O-cha has an interesting video showing most of the process...pretty cool. Check it out.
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Postby Chip » Jan 13th, '07, 01:31

Ed wrote:
Let us know your impression of this new Kukicha you're trying, chip.

Thanks for the reply.


Well, the verdict is in, I like this green kukicha. It was a little adjustment to the new taste sensation, but Den's Tea did a very good job making twig tea enjoyable. I am getting 3-5 steeps good per session which surprises me for a tea consisting of around 75% stems. So if I have at 8 in the evening, I will have tea most of the night...cool!!! 8)

I plan on having kukicha around all the time for when I need a tea fix but it is too late for anything else.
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Postby Ed » Jan 13th, '07, 02:54

I'll have to give that kukicha a try when I run out of mine. I noticed their description says they roast it lightly at the finish. I wonder if this is common for kukicha...?

Unfortunately even kukicha has kept me up all night if I drink it late in the evening. I might try pouring out the first infusion and drinking the second next time.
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Postby Chip » Jan 13th, '07, 03:12

Ed wrote:I'll have to give that kukicha a try when I run out of mine. I noticed their description says they roast it lightly at the finish. I wonder if this is common for kukicha...?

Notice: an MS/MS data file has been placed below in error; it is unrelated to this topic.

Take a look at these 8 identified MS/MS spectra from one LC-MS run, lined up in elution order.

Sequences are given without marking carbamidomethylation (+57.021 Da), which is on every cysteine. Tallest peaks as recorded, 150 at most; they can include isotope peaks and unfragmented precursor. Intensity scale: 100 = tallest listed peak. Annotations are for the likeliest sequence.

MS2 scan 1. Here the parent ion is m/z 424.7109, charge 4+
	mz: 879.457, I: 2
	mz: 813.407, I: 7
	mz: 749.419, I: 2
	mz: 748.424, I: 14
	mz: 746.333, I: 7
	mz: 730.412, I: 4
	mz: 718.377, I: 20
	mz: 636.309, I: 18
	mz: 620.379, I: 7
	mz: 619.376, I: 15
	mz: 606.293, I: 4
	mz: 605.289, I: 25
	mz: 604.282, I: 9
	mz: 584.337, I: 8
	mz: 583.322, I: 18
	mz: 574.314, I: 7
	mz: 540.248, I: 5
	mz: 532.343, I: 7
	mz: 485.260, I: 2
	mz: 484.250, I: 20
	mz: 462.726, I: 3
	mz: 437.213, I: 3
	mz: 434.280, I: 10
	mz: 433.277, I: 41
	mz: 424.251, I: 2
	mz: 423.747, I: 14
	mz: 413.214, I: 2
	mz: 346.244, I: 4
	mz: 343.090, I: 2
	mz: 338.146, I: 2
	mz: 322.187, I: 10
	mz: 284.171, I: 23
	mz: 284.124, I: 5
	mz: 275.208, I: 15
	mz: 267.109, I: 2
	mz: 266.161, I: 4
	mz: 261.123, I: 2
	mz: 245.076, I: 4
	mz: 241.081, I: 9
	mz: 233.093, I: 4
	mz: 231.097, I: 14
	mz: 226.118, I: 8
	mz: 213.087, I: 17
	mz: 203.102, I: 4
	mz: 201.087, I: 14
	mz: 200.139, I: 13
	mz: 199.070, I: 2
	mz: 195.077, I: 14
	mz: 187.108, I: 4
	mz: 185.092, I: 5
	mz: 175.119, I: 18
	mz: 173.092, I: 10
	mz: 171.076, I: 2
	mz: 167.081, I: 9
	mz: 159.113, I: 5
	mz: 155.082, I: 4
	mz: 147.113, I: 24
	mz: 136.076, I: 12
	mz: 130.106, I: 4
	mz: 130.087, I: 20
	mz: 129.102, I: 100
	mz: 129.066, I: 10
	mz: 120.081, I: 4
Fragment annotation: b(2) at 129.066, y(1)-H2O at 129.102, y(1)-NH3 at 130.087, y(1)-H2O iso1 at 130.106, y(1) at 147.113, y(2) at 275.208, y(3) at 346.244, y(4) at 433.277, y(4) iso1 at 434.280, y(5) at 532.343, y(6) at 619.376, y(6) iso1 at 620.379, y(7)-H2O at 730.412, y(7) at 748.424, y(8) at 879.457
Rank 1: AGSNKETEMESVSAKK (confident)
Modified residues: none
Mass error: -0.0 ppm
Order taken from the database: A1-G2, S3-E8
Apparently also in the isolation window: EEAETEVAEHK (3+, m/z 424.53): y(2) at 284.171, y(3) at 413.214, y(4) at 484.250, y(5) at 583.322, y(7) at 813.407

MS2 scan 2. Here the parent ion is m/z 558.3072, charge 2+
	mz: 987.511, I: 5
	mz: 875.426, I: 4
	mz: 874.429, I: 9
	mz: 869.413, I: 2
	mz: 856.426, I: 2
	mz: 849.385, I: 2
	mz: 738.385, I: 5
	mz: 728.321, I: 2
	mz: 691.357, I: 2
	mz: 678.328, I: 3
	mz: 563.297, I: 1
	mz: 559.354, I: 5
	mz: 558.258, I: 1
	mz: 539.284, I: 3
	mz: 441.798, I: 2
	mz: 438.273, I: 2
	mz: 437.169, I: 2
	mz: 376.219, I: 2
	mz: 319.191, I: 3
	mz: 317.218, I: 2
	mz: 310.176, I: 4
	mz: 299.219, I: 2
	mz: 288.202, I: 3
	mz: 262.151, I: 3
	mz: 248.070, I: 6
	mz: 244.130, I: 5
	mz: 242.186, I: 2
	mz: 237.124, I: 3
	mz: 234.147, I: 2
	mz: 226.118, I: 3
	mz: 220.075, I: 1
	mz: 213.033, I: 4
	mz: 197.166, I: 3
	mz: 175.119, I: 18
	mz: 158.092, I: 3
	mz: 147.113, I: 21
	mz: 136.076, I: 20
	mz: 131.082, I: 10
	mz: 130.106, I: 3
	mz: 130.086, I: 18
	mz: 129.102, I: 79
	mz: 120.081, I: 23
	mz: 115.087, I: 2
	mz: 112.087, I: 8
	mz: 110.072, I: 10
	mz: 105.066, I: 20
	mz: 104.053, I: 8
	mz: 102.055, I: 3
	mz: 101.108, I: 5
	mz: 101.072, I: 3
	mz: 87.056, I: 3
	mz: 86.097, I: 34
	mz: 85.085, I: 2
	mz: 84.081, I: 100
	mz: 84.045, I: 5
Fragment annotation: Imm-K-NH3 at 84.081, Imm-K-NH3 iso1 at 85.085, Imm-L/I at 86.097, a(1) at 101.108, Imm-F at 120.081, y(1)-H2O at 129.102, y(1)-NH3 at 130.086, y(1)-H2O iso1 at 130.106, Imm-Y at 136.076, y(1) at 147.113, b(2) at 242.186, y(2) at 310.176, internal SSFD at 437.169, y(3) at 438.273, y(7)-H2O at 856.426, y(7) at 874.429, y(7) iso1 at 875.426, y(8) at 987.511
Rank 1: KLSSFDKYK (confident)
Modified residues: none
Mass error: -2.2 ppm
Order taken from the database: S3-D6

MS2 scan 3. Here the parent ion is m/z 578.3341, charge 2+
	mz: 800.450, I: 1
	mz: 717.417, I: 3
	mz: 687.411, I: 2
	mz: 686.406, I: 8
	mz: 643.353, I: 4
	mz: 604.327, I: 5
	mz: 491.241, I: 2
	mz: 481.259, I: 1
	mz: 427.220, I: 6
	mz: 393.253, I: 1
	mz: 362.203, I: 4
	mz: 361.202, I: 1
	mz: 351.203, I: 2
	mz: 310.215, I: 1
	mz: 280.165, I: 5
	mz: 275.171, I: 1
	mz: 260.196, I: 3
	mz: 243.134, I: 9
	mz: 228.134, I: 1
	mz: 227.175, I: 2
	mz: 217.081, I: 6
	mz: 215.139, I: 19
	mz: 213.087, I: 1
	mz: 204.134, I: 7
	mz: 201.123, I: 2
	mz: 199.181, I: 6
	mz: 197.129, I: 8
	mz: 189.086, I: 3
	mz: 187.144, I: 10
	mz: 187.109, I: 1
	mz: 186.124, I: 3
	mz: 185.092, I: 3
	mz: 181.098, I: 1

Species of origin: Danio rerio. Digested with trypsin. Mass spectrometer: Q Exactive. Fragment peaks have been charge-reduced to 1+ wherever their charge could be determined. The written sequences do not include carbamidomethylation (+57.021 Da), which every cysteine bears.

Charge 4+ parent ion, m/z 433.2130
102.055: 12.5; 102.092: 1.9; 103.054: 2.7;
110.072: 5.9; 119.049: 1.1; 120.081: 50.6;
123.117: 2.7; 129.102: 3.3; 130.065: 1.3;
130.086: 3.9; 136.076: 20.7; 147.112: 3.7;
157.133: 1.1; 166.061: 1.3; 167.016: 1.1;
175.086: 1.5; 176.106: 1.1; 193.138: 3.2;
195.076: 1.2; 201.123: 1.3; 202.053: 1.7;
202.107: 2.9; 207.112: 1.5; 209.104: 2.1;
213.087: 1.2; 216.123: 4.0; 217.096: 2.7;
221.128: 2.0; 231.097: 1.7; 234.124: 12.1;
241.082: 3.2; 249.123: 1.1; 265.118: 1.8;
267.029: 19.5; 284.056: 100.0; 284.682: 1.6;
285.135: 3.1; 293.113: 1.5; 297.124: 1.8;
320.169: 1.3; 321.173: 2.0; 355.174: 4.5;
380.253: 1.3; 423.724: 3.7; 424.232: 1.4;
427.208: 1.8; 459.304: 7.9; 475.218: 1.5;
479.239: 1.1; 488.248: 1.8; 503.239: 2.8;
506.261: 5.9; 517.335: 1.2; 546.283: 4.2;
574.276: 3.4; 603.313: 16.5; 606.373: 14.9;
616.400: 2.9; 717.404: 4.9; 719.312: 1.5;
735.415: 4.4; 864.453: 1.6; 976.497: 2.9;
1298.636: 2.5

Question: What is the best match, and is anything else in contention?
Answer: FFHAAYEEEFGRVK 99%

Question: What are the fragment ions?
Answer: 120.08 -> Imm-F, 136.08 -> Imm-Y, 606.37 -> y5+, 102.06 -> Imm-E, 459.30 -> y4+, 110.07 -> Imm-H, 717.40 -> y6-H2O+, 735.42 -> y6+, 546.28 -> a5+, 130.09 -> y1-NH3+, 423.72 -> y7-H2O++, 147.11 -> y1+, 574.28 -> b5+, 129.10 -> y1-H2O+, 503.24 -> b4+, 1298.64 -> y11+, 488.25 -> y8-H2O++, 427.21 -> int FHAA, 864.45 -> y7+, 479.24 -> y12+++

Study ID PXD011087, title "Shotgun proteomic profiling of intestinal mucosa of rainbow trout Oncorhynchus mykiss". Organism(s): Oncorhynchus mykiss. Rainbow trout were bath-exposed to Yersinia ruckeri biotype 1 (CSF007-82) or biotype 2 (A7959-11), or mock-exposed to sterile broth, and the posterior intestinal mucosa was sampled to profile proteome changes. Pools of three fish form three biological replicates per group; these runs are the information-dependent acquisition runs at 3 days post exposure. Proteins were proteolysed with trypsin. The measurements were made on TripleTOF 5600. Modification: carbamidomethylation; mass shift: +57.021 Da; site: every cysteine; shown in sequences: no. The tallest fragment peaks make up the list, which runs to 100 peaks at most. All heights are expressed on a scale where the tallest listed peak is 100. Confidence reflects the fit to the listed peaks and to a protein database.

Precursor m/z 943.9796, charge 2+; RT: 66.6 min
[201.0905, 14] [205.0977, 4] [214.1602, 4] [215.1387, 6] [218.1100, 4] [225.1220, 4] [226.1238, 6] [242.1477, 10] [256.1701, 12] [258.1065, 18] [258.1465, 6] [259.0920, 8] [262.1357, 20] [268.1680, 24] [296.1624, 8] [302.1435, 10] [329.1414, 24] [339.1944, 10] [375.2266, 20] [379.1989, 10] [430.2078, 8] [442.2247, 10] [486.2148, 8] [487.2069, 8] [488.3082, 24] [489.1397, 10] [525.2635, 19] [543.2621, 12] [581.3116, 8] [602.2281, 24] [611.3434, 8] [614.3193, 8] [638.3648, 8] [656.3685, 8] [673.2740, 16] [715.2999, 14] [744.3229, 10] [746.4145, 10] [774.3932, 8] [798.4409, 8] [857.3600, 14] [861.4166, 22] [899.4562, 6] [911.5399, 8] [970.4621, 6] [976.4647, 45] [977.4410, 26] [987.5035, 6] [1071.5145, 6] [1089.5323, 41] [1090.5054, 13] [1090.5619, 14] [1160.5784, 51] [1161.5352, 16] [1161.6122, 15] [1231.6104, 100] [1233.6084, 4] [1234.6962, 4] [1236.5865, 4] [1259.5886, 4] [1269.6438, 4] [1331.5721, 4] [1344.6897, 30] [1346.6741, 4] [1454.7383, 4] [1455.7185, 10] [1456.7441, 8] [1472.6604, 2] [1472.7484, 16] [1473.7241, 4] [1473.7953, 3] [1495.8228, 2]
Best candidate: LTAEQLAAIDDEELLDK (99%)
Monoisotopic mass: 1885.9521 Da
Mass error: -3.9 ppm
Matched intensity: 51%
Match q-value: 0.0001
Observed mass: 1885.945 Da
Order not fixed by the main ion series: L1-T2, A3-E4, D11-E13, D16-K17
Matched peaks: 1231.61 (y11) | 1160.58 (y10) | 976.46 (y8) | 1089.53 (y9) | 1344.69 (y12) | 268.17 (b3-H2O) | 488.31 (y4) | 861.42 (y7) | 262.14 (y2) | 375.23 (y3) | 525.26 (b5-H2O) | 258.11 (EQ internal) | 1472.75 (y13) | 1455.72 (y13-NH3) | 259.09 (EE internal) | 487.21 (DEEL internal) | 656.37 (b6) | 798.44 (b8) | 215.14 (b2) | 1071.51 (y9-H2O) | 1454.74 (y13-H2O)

Unfortunately even kukicha has kept me up all night if I drink it late in the evening. I might try pouring out the first infusion and drinking the second next time.


Yeah, Den's says that about a couple of their teas, but I noticed no roasted character at all...so I have no idea what they are talking about. It is also very green???????????????

Have you tried infusing the kukicha for around 30-60 seconds to wash away some of the caffeine???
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Postby Ed » Jan 13th, '07, 10:37

I'll give that a try next time. Seems like such a waste to dump out any good tea! I think the caffeine adds to the flavor of that first infusion.

I've known so many people who can drink coffee or tea all day long and never even notice the caffeine. Must be nice! :?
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Postby Chip » Jan 13th, '07, 13:26

Ed wrote:I'll give that a try next time. Seems like such a waste to dump out any good tea! I think the caffeine adds to the flavor of that first infusion.

I've known so many people who can drink coffee or tea all day long and never even notice the caffeine. Must be nice! :?


I hear you...I do not think I could pour off a first infusion. I enjoy the transition from steep to steep...perhaps this is why I pursue so many steeps per session.

But Japanese seems to have a caffeine kick to it that is greater than Chinese green...but then again, with Japanese tea, you typically use about 1/3 more leaf based on weight than Chinese per session...and with gyokuro, at least 2X as much.